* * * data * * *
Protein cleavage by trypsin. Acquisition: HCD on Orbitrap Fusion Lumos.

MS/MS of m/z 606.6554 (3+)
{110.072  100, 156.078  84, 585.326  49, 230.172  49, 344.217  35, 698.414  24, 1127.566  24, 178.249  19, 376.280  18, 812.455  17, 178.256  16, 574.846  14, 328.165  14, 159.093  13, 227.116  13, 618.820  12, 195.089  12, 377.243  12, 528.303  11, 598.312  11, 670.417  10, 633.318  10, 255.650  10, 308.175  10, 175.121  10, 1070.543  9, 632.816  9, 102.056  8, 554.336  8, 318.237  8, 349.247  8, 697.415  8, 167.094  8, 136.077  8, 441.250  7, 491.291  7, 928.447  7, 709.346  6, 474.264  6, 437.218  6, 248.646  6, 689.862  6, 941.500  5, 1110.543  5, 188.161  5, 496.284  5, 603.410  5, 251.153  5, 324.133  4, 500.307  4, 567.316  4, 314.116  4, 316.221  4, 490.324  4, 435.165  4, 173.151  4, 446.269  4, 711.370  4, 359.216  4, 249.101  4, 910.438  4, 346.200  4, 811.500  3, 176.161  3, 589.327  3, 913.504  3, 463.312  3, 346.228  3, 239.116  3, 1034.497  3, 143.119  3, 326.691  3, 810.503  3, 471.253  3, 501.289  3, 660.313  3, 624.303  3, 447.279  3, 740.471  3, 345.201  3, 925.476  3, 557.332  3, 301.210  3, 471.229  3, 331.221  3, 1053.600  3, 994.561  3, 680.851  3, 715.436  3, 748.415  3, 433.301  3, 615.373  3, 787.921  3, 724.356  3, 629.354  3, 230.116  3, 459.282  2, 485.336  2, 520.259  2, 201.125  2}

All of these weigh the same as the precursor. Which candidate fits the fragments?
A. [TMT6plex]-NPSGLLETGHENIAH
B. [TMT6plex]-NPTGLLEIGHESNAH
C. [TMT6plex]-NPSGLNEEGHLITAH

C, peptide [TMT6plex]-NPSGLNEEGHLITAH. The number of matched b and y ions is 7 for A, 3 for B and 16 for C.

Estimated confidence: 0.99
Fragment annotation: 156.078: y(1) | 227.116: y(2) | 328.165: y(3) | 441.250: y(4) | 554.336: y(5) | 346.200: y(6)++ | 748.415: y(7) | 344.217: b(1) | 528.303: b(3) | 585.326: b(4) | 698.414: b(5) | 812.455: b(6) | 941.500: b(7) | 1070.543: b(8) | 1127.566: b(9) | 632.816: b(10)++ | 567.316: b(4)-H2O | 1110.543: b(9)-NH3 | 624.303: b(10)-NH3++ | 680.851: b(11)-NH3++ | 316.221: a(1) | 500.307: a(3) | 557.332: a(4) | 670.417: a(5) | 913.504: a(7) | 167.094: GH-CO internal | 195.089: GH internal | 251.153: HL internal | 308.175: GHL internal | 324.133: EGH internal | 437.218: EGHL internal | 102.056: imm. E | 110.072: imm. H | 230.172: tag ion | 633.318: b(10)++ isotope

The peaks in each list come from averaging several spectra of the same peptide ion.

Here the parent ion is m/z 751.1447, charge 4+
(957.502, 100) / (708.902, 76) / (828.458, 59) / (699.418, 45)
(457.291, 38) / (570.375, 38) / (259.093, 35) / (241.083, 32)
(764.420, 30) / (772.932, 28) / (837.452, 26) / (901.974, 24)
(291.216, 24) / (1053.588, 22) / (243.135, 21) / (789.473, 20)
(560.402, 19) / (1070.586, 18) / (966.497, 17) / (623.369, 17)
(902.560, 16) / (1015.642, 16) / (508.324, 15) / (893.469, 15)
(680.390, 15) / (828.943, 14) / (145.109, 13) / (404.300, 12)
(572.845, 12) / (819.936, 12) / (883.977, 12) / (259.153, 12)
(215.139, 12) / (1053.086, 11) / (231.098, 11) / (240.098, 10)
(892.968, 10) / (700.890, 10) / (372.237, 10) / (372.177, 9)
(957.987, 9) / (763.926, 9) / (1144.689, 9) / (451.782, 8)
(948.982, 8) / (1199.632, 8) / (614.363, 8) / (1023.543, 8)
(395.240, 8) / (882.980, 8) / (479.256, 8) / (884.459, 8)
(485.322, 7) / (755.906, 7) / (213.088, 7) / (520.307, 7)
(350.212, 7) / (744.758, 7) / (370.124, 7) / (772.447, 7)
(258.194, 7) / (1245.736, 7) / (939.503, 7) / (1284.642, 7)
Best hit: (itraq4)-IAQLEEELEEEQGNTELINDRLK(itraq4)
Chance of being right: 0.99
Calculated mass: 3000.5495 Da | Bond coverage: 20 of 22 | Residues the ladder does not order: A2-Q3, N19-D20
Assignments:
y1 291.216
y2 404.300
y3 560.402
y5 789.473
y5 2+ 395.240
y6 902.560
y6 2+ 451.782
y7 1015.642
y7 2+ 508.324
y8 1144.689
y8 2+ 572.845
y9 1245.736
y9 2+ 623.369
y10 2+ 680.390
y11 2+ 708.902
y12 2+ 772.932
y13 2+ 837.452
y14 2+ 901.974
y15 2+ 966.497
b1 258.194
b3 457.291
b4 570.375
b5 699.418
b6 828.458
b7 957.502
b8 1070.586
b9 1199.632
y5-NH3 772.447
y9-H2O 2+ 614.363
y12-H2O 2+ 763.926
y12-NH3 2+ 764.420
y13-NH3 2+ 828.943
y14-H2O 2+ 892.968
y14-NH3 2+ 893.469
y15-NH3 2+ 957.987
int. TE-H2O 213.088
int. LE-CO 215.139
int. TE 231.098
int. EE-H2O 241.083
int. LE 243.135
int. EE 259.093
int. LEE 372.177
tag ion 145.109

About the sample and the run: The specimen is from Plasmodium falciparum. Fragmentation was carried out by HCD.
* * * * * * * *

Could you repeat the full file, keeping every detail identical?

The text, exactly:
Protein cleavage by trypsin. Acquisition: HCD on Orbitrap Fusion Lumos.

MS/MS of m/z 606.6554 (3+)
{110.072  100, 156.078  84, 585.326  49, 230.172  49, 344.217  35, 698.414  24, 1127.566  24, 178.249  19, 376.280  18, 812.455  17, 178.256  16, 574.846  14, 328.165  14, 159.093  13, 227.116  13, 618.820  12, 195.089  12, 377.243  12, 528.303  11, 598.312  11, 670.417  10, 633.318  10, 255.650  10, 308.175  10, 175.121  10, 1070.543  9, 632.816  9, 102.056  8, 554.336  8, 318.237  8, 349.247  8, 697.415  8, 167.094  8, 136.077  8, 441.250  7, 491.291  7, 928.447  7, 709.346  6, 474.264  6, 437.218  6, 248.646  6, 689.862  6, 941.500  5, 1110.543  5, 188.161  5, 496.284  5, 603.410  5, 251.153  5, 324.133  4, 500.307  4, 567.316  4, 314.116  4, 316.221  4, 490.324  4, 435.165  4, 173.151  4, 446.269  4, 711.370  4, 359.216  4, 249.101  4, 910.438  4, 346.200  4, 811.500  3, 176.161  3, 589.327  3, 913.504  3, 463.312  3, 346.228  3, 239.116  3, 1034.497  3, 143.119  3, 326.691  3, 810.503  3, 471.253  3, 501.289  3, 660.313  3, 624.303  3, 447.279  3, 740.471  3, 345.201  3, 925.476  3, 557.332  3, 301.210  3, 471.229  3, 331.221  3, 1053.600  3, 994.561  3, 680.851  3, 715.436  3, 748.415  3, 433.301  3, 615.373  3, 787.921  3, 724.356  3, 629.354  3, 230.116  3, 459.282  2, 485.336  2, 520.259  2, 201.125  2}

All of these weigh the same as the precursor. Which candidate fits the fragments?
A. [TMT6plex]-NPSGLLETGHENIAH
B. [TMT6plex]-NPTGLLEIGHESNAH
C. [TMT6plex]-NPSGLNEEGHLITAH

C, peptide [TMT6plex]-NPSGLNEEGHLITAH. The number of matched b and y ions is 7 for A, 3 for B and 16 for C.

Estimated confidence: 0.99
Fragment annotation: 156.078: y(1) | 227.116: y(2) | 328.165: y(3) | 441.250: y(4) | 554.336: y(5) | 346.200: y(6)++ | 748.415: y(7) | 344.217: b(1) | 528.303: b(3) | 585.326: b(4) | 698.414: b(5) | 812.455: b(6) | 941.500: b(7) | 1070.543: b(8) | 1127.566: b(9) | 632.816: b(10)++ | 567.316: b(4)-H2O | 1110.543: b(9)-NH3 | 624.303: b(10)-NH3++ | 680.851: b(11)-NH3++ | 316.221: a(1) | 500.307: a(3) | 557.332: a(4) | 670.417: a(5) | 913.504: a(7) | 167.094: GH-CO internal | 195.089: GH internal | 251.153: HL internal | 308.175: GHL internal | 324.133: EGH internal | 437.218: EGHL internal | 102.056: imm. E | 110.072: imm. H | 230.172: tag ion | 633.318: b(10)++ isotope

The peaks in each list come from averaging several spectra of the same peptide ion.

Here the parent ion is m/z 751.1447, charge 4+
(957.502, 100) / (708.902, 76) / (828.458, 59) / (699.418, 45)
(457.291, 38) / (570.375, 38) / (259.093, 35) / (241.083, 32)
(764.420, 30) / (772.932, 28) / (837.452, 26) / (901.974, 24)
(291.216, 24) / (1053.588, 22) / (243.135, 21) / (789.473, 20)
(560.402, 19) / (1070.586, 18) / (966.497, 17) / (623.369, 17)
(902.560, 16) / (1015.642, 16) / (508.324, 15) / (893.469, 15)
(680.390, 15) / (828.943, 14) / (145.109, 13) / (404.300, 12)
(572.845, 12) / (819.936, 12) / (883.977, 12) / (259.153, 12)
(215.139, 12) / (1053.086, 11) / (231.098, 11) / (240.098, 10)
(892.968, 10) / (700.890, 10) / (372.237, 10) / (372.177, 9)
(957.987, 9) / (763.926, 9) / (1144.689, 9) / (451.782, 8)
(948.982, 8) / (1199.632, 8) / (614.363, 8) / (1023.543, 8)
(395.240, 8) / (882.980, 8) / (479.256, 8) / (884.459, 8)
(485.322, 7) / (755.906, 7) / (213.088, 7) / (520.307, 7)
(350.212, 7) / (744.758, 7) / (370.124, 7) / (772.447, 7)
(258.194, 7) / (1245.736, 7) / (939.503, 7) / (1284.642, 7)
Best hit: (itraq4)-IAQLEEELEEEQGNTELINDRLK(itraq4)
Chance of being right: 0.99
Calculated mass: 3000.5495 Da | Bond coverage: 20 of 22 | Residues the ladder does not order: A2-Q3, N19-D20
Assignments:
y1 291.216
y2 404.300
y3 560.402
y5 789.473
y5 2+ 395.240
y6 902.560
y6 2+ 451.782
y7 1015.642
y7 2+ 508.324
y8 1144.689
y8 2+ 572.845
y9 1245.736
y9 2+ 623.369
y10 2+ 680.390
y11 2+ 708.902
y12 2+ 772.932
y13 2+ 837.452
y14 2+ 901.974
y15 2+ 966.497
b1 258.194
b3 457.291
b4 570.375
b5 699.418
b6 828.458
b7 957.502
b8 1070.586
b9 1199.632
y5-NH3 772.447
y9-H2O 2+ 614.363
y12-H2O 2+ 763.926
y12-NH3 2+ 764.420
y13-NH3 2+ 828.943
y14-H2O 2+ 892.968
y14-NH3 2+ 893.469
y15-NH3 2+ 957.987
int. TE-H2O 213.088
int. LE-CO 215.139
int. TE 231.098
int. EE-H2O 241.083
int. LE 243.135
int. EE 259.093
int. LEE 372.177
tag ion 145.109

About the sample and the run: The specimen is from Plasmodium falciparum. Fragmentation was carried out by HCD.